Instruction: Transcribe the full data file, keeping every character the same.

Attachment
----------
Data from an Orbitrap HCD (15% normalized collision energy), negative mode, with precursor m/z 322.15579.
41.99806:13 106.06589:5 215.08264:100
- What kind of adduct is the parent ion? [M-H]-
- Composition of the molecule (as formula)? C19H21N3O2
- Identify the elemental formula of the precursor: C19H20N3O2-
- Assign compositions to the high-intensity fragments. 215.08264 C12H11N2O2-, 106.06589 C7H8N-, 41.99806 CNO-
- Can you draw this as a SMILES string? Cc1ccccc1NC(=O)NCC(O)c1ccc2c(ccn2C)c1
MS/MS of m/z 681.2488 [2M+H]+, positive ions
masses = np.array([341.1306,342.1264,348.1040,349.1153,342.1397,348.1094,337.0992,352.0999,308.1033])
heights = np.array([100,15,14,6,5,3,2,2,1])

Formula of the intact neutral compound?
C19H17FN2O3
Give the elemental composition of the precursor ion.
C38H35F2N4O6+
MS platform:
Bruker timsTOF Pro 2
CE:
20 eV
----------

Data from an Orbitrap HCD (15% normalized collision energy), negative mode, with precursor m/z 322.15579.
41.99806:13 106.06589:5 215.08264:100
- What kind of adduct is the parent ion? [M-H]-
- Composition of the molecule (as formula)? C19H21N3O2
- Identify the elemental formula of the precursor: C19H20N3O2-
- Assign compositions to the high-intensity fragments. 215.08264 C12H11N2O2-, 106.06589 C7H8N-, 41.99806 CNO-
- Can you draw this as a SMILES string? Cc1ccccc1NC(=O)NCC(O)c1ccc2c(ccn2C)c1
MS/MS of m/z 681.2488 [2M+H]+, positive ions
masses = np.array([341.1306,342.1264,348.1040,349.1153,342.1397,348.1094,337.0992,352.0999,308.1033])
heights = np.array([100,15,14,6,5,3,2,2,1])

Formula of the intact neutral compound?
C19H17FN2O3
Give the elemental composition of the precursor ion.
C38H35F2N4O6+
MS platform:
Bruker timsTOF Pro 2
CE:
20 eV